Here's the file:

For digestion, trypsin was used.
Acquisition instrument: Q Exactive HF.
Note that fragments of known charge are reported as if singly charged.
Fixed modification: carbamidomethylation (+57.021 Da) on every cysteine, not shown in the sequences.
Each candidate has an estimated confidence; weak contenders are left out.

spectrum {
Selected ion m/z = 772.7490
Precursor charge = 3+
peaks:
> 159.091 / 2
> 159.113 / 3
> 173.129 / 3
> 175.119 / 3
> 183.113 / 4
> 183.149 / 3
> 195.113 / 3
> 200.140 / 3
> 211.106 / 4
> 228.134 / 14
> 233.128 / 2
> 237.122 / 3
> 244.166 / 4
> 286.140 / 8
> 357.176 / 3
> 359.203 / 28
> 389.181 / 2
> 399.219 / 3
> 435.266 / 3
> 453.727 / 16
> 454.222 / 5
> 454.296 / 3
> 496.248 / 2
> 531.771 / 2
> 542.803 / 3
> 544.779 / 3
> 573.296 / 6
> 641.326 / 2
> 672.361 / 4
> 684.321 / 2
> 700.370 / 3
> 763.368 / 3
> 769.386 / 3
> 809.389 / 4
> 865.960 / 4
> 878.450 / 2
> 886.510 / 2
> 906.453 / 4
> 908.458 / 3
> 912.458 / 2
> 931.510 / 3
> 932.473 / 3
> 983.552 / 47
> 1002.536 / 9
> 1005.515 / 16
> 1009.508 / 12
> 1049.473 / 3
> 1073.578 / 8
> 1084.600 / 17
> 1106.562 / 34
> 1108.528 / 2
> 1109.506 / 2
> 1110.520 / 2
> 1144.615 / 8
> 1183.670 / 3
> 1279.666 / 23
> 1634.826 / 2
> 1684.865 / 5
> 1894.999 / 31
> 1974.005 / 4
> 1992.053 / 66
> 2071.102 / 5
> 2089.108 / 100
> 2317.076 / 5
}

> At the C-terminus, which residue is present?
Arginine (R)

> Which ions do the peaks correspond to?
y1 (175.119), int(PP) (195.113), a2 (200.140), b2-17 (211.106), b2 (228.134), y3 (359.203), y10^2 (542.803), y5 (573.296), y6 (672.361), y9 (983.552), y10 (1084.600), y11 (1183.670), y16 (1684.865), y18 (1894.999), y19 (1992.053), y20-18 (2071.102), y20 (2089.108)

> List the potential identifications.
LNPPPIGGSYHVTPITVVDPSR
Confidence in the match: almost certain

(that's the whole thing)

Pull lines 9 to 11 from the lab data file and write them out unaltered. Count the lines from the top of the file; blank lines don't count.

peaks:
> 159.091 / 2
> 159.113 / 3